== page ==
The Times' had this article about 3 eighth grade students in small-town Minnesota who got suspended for not standing up for the pledge of allegiance. It was in the district's handbook of rules but the ACLU wisely let them know that it's unconstitutional to make anyone stand.
It makes me wonder what we are teaching kids about what patriotism means. Pre-9/11, patriotism and being a hero had, to me, more clearly defined parameters. Post-9/11 it is much more murky and woe be to any politician, in particular, who doesn't toe the patriotism police line.
Obama is just raked across the coals because he doesn't wear a flag pin. People said, in a NY Times article a couple of weeks ago, that they couldn't vote for him because of it. (Naturally, I know there's more to it but somehow that's the best argument they could make.) All I can say is that if you define patriotism by wearing a lapel pin, that's not saying much.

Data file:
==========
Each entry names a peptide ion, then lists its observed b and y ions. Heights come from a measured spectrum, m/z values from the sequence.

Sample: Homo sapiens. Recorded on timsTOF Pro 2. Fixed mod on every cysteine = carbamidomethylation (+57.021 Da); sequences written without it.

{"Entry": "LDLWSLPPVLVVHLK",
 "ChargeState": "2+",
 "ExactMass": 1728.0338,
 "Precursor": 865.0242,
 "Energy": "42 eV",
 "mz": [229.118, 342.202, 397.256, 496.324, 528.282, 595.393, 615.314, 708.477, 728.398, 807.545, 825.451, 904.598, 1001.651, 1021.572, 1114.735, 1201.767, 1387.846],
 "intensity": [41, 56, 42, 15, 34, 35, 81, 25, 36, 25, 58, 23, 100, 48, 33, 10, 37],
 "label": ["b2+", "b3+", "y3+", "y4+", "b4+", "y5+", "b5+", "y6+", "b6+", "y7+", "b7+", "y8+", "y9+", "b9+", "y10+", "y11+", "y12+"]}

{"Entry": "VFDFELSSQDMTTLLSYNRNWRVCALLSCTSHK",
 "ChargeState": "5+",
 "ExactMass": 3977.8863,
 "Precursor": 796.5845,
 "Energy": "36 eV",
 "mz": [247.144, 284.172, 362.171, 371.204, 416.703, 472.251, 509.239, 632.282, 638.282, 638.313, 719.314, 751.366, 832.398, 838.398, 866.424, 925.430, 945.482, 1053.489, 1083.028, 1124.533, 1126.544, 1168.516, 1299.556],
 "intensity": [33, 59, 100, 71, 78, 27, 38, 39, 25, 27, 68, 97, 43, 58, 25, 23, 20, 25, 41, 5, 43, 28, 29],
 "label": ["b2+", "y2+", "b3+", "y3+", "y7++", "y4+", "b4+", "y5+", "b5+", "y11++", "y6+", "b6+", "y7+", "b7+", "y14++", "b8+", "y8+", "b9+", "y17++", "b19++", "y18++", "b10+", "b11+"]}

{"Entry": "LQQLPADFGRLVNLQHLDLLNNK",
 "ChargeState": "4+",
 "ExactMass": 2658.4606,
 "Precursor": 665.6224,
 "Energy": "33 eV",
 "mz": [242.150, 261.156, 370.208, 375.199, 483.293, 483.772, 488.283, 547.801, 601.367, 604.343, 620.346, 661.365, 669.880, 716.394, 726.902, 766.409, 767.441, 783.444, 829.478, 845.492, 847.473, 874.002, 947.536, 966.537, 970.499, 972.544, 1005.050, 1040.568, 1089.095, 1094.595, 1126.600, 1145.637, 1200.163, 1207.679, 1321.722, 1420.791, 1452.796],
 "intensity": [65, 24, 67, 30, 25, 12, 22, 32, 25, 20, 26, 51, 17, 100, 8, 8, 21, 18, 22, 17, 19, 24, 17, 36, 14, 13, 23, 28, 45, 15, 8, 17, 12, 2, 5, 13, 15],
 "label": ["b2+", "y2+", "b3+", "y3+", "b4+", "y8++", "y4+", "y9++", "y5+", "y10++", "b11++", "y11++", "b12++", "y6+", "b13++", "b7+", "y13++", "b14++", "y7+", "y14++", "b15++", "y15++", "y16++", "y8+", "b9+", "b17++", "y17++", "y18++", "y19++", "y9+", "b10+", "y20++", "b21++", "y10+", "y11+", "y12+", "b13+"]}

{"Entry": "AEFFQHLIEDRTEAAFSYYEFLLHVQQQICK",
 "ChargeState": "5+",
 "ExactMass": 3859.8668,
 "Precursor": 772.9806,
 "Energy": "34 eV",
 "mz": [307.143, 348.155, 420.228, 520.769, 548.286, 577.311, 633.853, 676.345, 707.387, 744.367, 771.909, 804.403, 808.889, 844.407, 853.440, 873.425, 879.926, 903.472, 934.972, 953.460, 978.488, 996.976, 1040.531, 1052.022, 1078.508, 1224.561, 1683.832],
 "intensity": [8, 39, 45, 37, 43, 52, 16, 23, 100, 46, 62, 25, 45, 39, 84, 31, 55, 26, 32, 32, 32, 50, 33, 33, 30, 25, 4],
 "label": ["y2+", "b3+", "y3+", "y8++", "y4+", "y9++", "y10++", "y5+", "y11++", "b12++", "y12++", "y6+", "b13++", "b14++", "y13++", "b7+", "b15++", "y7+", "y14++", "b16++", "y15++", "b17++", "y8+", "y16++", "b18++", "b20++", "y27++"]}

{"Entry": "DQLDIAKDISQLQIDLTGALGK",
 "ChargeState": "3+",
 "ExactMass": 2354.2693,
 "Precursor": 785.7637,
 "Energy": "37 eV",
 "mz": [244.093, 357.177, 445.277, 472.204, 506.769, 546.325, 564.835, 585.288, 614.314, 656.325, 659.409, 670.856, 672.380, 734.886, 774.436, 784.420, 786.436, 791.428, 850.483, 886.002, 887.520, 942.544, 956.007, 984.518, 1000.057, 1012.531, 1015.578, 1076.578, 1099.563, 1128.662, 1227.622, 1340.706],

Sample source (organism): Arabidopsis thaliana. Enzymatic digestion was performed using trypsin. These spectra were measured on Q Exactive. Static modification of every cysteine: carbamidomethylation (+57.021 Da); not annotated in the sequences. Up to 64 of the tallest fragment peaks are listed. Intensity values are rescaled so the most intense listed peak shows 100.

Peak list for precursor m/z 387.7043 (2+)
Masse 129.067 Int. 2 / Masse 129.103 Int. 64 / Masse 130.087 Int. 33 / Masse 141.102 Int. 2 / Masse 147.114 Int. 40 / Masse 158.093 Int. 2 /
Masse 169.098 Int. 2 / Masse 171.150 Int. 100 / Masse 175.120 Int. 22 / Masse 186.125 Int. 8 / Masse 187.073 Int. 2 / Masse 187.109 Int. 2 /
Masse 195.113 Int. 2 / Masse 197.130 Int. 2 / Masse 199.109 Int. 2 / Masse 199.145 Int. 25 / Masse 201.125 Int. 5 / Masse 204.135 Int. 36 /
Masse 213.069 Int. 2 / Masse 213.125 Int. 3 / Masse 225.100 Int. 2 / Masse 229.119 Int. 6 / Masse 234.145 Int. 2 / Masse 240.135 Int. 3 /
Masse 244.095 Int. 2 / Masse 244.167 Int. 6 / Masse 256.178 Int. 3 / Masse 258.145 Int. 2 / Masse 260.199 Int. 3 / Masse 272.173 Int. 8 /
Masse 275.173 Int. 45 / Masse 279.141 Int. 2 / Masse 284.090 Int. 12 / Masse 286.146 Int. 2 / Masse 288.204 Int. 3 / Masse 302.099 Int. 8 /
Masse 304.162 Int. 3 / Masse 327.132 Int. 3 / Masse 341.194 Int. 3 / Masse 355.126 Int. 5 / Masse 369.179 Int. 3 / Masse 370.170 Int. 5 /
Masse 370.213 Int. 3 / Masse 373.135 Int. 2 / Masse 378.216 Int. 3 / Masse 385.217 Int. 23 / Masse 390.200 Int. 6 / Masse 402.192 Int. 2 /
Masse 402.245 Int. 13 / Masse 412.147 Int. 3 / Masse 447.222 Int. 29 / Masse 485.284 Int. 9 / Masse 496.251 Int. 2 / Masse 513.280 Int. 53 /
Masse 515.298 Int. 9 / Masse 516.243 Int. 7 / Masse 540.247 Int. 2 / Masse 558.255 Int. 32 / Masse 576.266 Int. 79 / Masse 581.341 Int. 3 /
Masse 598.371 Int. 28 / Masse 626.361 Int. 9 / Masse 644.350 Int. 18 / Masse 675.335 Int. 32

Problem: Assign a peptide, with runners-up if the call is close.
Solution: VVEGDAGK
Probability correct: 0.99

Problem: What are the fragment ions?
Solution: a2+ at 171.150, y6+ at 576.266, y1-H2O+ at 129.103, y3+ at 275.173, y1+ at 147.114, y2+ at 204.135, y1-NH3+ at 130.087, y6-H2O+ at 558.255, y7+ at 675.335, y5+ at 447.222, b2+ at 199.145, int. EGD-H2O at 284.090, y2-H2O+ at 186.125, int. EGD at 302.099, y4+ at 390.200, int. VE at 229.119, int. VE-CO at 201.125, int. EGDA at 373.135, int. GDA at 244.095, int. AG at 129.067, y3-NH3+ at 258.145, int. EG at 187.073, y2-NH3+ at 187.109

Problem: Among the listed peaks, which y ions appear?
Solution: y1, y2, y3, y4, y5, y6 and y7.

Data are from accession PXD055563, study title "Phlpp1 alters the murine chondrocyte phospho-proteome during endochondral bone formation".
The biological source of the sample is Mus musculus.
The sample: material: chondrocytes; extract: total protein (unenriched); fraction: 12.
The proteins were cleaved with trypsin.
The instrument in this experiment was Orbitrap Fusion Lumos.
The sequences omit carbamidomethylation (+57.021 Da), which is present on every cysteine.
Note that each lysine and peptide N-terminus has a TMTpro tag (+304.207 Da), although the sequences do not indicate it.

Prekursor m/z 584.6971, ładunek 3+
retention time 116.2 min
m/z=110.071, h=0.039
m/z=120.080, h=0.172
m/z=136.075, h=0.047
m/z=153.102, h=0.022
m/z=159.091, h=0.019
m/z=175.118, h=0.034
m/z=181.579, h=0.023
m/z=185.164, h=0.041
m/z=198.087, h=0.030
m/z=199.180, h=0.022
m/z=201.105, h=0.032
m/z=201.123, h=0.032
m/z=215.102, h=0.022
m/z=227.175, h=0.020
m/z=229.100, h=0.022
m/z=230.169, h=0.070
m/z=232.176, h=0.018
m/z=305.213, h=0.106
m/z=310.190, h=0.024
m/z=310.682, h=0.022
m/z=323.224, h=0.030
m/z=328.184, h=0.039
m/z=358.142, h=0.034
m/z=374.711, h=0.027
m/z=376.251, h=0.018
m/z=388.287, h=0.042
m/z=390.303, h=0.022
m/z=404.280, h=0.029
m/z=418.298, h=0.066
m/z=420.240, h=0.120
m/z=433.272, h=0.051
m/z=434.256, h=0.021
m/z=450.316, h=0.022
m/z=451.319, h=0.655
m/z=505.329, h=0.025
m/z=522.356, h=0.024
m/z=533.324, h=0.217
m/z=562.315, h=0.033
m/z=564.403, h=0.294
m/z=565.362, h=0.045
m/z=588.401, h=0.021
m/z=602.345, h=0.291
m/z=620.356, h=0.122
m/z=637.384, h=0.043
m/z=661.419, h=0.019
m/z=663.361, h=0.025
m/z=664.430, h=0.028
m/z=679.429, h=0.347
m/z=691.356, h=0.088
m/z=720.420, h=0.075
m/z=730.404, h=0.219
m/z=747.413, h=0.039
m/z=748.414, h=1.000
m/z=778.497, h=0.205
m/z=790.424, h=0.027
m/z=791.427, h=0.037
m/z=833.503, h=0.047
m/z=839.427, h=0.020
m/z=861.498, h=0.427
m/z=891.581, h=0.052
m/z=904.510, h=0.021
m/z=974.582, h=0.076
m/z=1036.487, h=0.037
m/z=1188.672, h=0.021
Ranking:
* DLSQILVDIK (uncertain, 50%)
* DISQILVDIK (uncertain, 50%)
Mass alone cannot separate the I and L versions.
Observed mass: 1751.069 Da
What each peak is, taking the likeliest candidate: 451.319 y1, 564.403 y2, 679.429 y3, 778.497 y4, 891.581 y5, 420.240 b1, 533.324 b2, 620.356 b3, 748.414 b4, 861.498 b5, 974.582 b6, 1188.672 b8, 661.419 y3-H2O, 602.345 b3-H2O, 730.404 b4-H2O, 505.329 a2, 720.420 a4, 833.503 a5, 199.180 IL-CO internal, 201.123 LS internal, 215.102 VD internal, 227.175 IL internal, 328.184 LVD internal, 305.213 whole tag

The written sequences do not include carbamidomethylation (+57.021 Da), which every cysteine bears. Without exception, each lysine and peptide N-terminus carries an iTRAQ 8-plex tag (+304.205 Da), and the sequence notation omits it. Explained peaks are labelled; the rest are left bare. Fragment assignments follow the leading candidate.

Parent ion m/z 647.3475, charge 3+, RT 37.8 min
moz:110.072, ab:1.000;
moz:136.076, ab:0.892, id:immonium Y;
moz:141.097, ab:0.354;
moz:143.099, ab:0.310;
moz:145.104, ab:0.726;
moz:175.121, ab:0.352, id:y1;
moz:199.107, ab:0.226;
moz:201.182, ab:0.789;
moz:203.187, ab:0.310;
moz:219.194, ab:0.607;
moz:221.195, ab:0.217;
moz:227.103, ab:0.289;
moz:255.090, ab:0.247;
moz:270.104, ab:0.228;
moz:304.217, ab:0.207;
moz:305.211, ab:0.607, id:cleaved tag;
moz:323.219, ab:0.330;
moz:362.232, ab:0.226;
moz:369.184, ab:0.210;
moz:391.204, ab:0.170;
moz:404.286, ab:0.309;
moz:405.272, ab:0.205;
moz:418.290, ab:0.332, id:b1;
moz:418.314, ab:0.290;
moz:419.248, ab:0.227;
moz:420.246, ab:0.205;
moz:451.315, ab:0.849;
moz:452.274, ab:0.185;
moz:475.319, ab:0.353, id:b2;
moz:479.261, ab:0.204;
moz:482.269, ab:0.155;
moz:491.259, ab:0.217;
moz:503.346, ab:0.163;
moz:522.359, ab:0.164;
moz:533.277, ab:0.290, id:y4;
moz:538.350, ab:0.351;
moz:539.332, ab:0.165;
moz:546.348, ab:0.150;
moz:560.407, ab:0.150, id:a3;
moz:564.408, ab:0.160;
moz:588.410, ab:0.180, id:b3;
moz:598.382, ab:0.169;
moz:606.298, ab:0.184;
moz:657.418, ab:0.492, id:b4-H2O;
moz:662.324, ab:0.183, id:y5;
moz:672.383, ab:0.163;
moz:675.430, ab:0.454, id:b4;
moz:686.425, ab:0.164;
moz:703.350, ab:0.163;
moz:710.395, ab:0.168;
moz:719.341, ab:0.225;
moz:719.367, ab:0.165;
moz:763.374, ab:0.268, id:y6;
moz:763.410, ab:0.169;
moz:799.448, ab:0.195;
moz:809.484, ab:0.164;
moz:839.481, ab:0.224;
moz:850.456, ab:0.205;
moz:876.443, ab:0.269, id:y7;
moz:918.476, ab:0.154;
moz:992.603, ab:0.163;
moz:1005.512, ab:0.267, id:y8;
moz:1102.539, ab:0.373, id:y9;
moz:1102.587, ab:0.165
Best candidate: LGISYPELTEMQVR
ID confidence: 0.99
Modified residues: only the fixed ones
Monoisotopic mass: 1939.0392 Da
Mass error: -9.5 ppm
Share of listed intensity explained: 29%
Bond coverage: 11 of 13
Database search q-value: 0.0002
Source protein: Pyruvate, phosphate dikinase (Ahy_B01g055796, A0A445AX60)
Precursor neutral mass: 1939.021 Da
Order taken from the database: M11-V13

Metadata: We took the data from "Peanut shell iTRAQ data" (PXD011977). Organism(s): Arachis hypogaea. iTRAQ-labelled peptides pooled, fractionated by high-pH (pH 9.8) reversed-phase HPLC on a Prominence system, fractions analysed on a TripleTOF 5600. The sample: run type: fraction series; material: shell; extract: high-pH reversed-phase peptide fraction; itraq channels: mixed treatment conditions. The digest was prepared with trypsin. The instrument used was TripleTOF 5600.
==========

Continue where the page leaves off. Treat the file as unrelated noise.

My family, along with other families at Roosevelt, is hosting an Italian exchange student for 10 days. We're going to a Mariners game and sure enough, we'll all be standing for the national anthem. Just to be clear, in most countries, people don't even know the words to their national anthem, no less play it at major sporting events. I fully expect our guests to do the "when in Rome" thing (terrible pun, I'm sorry) at the game but it makes me ponder; what do we tell our kids?
Is every cop a hero? Is every soldier? Is there a difference between being disrespectful of the pledge/national anthem versus being unpatriotic? Is being a good citizen by voting, recycling, caring about your school and community enough? Or do you need to wear your flag on your sleeve? What do you tell your kids?
(Before anyone gets too upset, my father and 3 of his brothers were all in active duty in WWII - at the same time. On my mom's side? Her cousin died in the Bataan death march. I understand service to one's country and respect it.)